Elwah River in Olympic National Park
Water images have dominated my thoughts this week. Gary Bailey’s funeral (see 1/5 post), the Life of Pi, and my Sunday sermon all have strong water themes. The Life of Pi centers on a sea survival story; my sermon will be on Jesus’ baptism. Water evokes both fear and hope, death and life.
Growing up in the Pacific Northwest, I saw a lot of water. On a clear day my family home had a view of the Puget Sound, but I also experienced plenty of clouds and rain. The abundant rain kept everything green and alive, but when I had to deliver the afternoon newspaper, rain could make the load and route miserable. While backpacking in the mountains I would marvel at how glaciers of ice carved such spectacular landscape. Yet when it became necessary to cross glacier-fed rivers, I realized that with one wrong step I could easily become one of boulders tumbling towards the sea.
In the Bible water is a symbol of the chaos and destruction as well as life. In Genesis 1:2, the water is part of the dark void before God’s creative Word is spoken. In Exodus the Red Sea destroys the Egyptian army while providing a means of escape for the Israelites. In I Kings 17-18, a drought is a sign of God’s displeasure with King Ahab, but later Elijah demonstrates God’s power to bring healing rain. Jesus calms the stormy sea that threatens life in Mark 4 while in John 4 Jesus offers the Samaritan woman living water. Water can destroy or give life.
What water image brings you life or hope?
Life o Pi
Yesterday I wrote about a visit to a church in the novel Still Alice. That scene stands in sharp contrast to the church visit described in Life of Pi by Yann Martel, the other novel I am reading. Whereas Alice receives little spiritual comfort from her short visit , Piscine (Pi) takes a much more patient approach to his visit. He is a young teenager, who is on a spiritual quest in his native India. While his family is on vacation, he climbs a hill to a Christian church and walks around it, afraid at first to enter. Behind the church he discovers the rectory and from a hiding place, he secretly observes the parish priest inside. After a period of observation Pi states,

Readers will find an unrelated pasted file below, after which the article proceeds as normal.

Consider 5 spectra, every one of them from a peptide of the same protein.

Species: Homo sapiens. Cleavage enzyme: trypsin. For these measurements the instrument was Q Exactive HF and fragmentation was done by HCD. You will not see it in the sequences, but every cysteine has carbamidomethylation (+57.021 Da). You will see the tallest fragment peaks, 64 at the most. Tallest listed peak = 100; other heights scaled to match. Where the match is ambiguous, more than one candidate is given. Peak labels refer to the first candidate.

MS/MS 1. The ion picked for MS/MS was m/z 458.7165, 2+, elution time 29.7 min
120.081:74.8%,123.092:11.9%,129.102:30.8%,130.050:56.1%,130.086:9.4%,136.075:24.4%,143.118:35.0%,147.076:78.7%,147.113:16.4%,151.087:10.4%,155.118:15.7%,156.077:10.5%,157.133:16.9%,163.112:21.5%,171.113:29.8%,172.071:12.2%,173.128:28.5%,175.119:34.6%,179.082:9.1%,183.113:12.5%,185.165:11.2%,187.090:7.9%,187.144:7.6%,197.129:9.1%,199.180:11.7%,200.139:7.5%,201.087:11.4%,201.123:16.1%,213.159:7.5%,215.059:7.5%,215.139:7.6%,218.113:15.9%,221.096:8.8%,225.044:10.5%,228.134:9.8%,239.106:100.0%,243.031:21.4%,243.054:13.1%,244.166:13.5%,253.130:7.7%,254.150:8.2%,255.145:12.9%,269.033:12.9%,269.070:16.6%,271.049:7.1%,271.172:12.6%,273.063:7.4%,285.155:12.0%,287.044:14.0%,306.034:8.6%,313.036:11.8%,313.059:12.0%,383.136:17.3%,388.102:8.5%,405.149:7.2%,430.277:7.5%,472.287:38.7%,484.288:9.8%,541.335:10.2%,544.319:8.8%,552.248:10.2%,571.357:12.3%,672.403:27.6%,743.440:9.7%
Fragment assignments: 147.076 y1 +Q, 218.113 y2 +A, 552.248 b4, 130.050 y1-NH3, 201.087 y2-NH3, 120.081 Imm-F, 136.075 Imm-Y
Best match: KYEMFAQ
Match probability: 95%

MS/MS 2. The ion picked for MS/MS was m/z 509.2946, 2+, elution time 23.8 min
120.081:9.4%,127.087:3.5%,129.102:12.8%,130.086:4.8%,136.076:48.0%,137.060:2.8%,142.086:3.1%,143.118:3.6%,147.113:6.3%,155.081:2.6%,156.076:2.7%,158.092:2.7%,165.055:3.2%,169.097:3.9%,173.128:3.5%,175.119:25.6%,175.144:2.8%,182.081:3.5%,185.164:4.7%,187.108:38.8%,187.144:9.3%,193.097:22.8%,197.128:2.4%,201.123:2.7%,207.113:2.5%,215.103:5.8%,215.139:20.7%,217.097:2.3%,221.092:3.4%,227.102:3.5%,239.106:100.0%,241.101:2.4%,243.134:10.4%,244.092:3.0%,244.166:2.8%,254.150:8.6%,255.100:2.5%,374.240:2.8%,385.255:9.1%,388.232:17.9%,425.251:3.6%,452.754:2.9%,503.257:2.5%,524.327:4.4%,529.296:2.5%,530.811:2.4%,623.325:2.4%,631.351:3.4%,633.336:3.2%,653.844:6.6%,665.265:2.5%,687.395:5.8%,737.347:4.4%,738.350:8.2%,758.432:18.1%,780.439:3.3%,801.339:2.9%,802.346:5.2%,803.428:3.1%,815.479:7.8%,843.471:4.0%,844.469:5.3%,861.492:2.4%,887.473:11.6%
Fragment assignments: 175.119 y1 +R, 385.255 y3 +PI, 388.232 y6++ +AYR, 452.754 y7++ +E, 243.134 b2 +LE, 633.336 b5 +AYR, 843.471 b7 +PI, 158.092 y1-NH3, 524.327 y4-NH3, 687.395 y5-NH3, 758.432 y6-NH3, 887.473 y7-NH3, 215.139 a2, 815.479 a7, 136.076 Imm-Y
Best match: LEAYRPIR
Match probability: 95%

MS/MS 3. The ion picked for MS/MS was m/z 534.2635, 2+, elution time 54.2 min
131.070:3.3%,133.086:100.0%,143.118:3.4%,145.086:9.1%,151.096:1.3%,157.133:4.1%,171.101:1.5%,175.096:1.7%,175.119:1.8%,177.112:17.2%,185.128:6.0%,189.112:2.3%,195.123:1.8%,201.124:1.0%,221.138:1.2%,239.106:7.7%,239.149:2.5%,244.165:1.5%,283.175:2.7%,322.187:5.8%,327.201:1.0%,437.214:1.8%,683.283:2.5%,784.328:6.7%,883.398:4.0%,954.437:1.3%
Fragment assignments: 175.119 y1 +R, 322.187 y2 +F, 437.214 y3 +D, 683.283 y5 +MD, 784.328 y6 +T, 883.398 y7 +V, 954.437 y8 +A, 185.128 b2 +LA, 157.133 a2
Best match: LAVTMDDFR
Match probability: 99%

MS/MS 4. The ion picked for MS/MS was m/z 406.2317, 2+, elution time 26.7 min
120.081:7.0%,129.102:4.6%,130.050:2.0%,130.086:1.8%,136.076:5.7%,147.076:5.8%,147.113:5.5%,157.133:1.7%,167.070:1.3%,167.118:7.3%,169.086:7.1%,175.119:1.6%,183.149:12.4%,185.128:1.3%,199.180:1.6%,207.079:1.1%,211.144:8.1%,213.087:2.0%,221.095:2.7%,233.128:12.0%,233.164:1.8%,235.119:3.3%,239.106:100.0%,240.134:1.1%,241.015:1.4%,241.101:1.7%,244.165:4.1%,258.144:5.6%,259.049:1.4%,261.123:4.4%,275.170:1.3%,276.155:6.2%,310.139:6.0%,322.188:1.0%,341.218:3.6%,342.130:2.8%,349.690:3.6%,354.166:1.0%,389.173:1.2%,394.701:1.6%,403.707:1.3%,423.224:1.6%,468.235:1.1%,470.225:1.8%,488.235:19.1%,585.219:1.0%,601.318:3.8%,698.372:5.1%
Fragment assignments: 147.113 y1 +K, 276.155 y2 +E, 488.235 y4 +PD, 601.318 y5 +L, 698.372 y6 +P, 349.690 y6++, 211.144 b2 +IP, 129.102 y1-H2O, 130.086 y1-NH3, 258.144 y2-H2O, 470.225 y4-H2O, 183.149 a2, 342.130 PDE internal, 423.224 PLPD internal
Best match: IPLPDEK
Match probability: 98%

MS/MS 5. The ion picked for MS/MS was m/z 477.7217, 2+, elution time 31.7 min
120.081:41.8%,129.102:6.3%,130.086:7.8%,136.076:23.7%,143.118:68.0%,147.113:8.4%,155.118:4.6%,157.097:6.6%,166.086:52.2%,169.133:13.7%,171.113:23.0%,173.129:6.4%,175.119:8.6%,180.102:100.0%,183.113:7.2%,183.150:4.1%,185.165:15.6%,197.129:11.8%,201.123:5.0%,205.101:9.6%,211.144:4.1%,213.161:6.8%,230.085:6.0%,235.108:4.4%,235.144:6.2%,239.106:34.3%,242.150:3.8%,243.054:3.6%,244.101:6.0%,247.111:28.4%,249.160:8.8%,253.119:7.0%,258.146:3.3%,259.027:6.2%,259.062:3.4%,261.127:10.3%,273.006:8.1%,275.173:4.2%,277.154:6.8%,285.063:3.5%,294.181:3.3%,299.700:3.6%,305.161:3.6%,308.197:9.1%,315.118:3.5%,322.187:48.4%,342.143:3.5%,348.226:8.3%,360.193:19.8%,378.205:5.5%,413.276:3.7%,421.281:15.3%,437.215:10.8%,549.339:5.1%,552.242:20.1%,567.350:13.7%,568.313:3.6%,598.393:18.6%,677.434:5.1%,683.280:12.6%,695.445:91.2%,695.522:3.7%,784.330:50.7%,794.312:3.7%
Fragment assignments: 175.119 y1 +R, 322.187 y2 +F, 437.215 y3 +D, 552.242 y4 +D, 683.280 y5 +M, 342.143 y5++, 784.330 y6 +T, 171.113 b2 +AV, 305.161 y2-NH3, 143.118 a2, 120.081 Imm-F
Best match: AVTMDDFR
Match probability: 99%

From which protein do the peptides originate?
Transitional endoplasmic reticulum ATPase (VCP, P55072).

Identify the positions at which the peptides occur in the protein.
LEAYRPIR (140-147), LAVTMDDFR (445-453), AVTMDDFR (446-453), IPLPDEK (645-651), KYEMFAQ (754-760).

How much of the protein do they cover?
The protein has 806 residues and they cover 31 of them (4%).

“I was filled with a sense of peace. But more than the setting, what arrested me was my intuitive understanding that he was there -open, patient – in case someone, anyone, should want to talk with him; a problem of the soul, a heaviness of the heart, a darkness of the conscience, he would listen with love. He as a man whose profession it was to love, and he would offer comfort and guidance as best he could.” p. 52
Pi eventually walks into the rectory and has several long conversations with the priest. Those conversation may be worthy of other posts, but the main point today is how does one prepare such an open, receptive setting for those who come on spiritual quests? Would those seeking even come to a church today? How do we practice true hospitality?